Some gardeners believe that the Latin name for oxeye daisy, Leucanthemum vulgare, fits the flower. In fact, the Washington State Noxious Weed Control Board describes it as an invasive weed. Others, however, disagree. The Illinois Wildflowers website considers this classic daisy to be a desirable addition to a flower garden. If you agree with the latter group, you can winterize oxeye daisy by protecting it in an outdoor garden or bringing it inside during the winter.
Bring Daisies in for the Winter
Dig up your daisies several weeks before the first frost date to transplant them to containers. USA Gardener has a chart that shows first and last frost dates for areas around the country.
Select a container that is larger than the daisies' root ball. Make sure it has adequate drainage holes and a saucer to catch the overflow when the plant is watered. Fill the container half full with sterile potting soil.
Dig up a daisy that is healthy and disease-free, making sure not to damage the roots. Place the plant in the container and fill with the potting soil. Tamp the soil down gently.
Place the pot with the daisies in a sunny location that stays between 55 and 75 degrees all winter. Water the soil thoroughly, until water comes out of the bottom of the pot. After that, allow the soil to dry some before watering again.
Mist the daisy leaves with water about once a week if the humidity in the house is low. Do not fertilize the flowers during the winter.
Replant the daisies after the last freeze date in the spring.
Winterizing Oxeye Daisies Outdoors
Leave the daisies in the ground during the winter in U.S. zones 7 to 10. Flowers in zones 9 and 10 survive average winters, but flowers in zones 7 and 8 will need additional protection from winter temperatures and snow.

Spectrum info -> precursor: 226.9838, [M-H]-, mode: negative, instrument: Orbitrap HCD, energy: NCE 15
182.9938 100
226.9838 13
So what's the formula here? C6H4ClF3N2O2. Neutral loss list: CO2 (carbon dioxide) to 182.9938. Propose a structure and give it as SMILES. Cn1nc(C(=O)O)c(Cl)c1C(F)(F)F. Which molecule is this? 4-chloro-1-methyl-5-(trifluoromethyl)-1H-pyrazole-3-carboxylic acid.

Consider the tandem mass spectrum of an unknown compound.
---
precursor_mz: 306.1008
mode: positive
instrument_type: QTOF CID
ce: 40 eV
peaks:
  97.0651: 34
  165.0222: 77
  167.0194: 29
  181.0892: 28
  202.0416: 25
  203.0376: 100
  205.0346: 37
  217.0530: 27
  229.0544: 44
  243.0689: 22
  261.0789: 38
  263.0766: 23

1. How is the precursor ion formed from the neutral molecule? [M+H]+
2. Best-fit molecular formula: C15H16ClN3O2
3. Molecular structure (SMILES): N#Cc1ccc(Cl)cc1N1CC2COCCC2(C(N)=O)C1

Prune the daisies before the first freeze in all zones. Cut the flower stems to the ground. In zones 9 and 10, use a plant marker to indicate the location of the flower to prevent accidentally disturbing them in the spring.
Cover the garden over the daisies with a 2-inch layer of mulch or decaying leaves to enrich the soil, help it retain moisture and warmth and protect the daisies. If your area receives heavy snows, cover the tops of the daisies with a layer of clean straw.
Water the daisies when the temperature is above 40 degrees and the soil is dry. Remove the straw, water thoroughly and cover again with the straw. Direct the water toward the roots of the plant and avoid getting the leaves wet.
About this Author
After attending Hardin Simmons University, Kay Dean finished her formal education with the Institute of Children's Literature. Since 1995, Dean has written for such publications as "PB&J," Disney’s "Family Fun," "ParentLife," "Living With Teenagers" and Thomas Nelson’s NY Times bestselling "Resolve." An avid gardener for 25 years, her experience includes organic food gardening, ornamental plants, shrubs and trees, with a special love for roses.